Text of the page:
The Sign of the Cross
Earlier this year a soccer player in Scotland was given a cautionary warning by police for instigating strife during a soccer game. What was his offense? Did he flip the other team the bird? No, he made the Sign of the Cross to the opposing team, who happened to be non- Catholics! I suspect this was probably not done in a complete spirit of innocence given the previous crowd strife and riots that have occurred between these two rival soccer teams, the Rangers and the Celtics.
The Apostle Paul said the Cross of Christ was a stumbling block for many (1 Cor 1:23) and even just the sign of the cross continues to be almost 2000 years later. If you get on the internet and peruse anti-catholic websites, they often bring up the sign of the cross as an example of a "man-made" invention and a "tradition of Rome." This led me to look into the origin of the sign of the cross and why it engenders so much disdain among certain groups of our Protestant brethren.
Historically, the use of the sign of the cross can be traced to the second century and it's use in the early church has been documented by several of the early church Fathers.
"In all our travels and movements", says Tertullian (De cor. Mil., iii), "in all our coming in and going out, in putting of our shoes, at the bath, at the table, in lighting our candles, in lying down, in sitting down, whatever employment occupieth us, we mark our foreheads with the sign of the cross". On the other hand this must soon have passed into a gesture of benediction, as many quotations from the Fathers in the fourth century would show. Thus St. Cyril of Jerusalem in his "Catecheses" (xiii, 36) remarks: "let us then not be ashamed to confess the Crucified. Be the cross our seal, made with boldness by our fingers on our brow and in every thing; over the bread we eat and the cups we drink, in our comings and in goings; before our sleep, when we lie down and when we awake; when we are travelling, and when we are at rest".
It appears that Catholic Christians have been using the sign of the cross for at least 1800 years and is now shared by Anglicans, some Lutherans and the Orthodox faith.
What does the sign of the cross do when we make it with our hand? Is it a magic incantation, or superstitious spell casting? No, quite the contrary. When a Christian makes the sign of the cross, they are reminding themselves and others of the precious cross of Christ and His matchless sacrifice for them and the victory over sin and death. Before Catholics pray, we start our prayer by praying "in the name of the Father , the Son and the Holy Spirit" echoing the words of Christ in the gospel and simultaneously using our hands to trace the image of the Cross.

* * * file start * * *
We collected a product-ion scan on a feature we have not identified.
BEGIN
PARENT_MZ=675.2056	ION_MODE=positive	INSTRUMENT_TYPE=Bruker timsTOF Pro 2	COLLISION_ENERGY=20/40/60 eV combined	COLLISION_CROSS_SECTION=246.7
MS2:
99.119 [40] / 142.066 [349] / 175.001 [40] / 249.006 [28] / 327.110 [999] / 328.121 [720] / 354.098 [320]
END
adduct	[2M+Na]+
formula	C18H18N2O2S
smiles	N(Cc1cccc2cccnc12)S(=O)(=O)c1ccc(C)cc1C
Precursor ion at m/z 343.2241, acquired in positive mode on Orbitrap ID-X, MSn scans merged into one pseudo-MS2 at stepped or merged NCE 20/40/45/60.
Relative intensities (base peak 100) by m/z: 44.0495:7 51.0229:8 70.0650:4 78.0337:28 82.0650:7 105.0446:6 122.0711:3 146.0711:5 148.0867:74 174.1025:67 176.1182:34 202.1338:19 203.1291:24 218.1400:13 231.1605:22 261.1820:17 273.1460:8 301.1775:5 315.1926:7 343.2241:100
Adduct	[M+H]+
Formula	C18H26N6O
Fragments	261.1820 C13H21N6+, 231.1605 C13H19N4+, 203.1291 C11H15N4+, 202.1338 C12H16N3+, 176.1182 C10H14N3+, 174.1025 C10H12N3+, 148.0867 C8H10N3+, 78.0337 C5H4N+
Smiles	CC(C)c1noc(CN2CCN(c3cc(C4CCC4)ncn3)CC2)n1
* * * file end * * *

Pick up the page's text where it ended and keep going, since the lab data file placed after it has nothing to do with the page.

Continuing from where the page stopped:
When I enter the Sanctuary at Mass, I dip my hands in the water reminding me of my baptismal vows and make the sign of the cross again reminding me of what Mass is all about and who and why I am there to worship. What a beautiful way to engage my heart towards Christ Jesus!
The Catholic faith is an incarnate faith. God came into the world in the flesh to redeem us and he continues to use the things of earth; water, incense, sign of the cross etc. as a means of bringing us close to Him. (Incense calls to mind the "prayers of the saints" from the writings of John the Revelator as well as Old Testament worship practices, all of which are used to draw our physical senses to worship) Nothing spooky or evil about this. Just another example of how God uses the "stuff of earth" to bring our hearts towards heaven.
When I was a Protestant, we often would be asked to bow our heads and close our eyes in prayer. This is not in the Bible but is a standard and well known way that Protestants draw their hearts to God. I venture to say that it is a "man-made invention" and not found in the Bible, but is a routine way for us to get ready to pray. In the same way, the sign of the cross is a physical gesture that is used to not only engage our hearts, but our bodies as well
reminding us of the one who died for us.
In a Catholic Mass, before the Gospel is read, the entire congregation rises to their feet and each of us traces the sign of the cross with our thumb on our forehead our lips and our hearts. As we trace the sign , we say to ourselves, "May the Word of God be in my mind and on my lips and in my heart. " What a precious prayer to ask the Holy Spirit to touch us with His Word!
This brought home another truth to me early in my conversion and that was how much Catholics honor the Word of God.
So in conclusion, yes the sign of the cross is a man-made invention that draws our hearts and minds and bodies to the greatest event in human history, God coming to earth and suffering on the cross for me. No wonder St. Cyril, from the early fifth century, suggested that this be the seal "over all our comings and goings" and every aspect of our lives. And by the way, you don't need to be Catholic to use the sign of the cross, try it before you pray, or to start your day, it can bring you closer to Him! God bless you.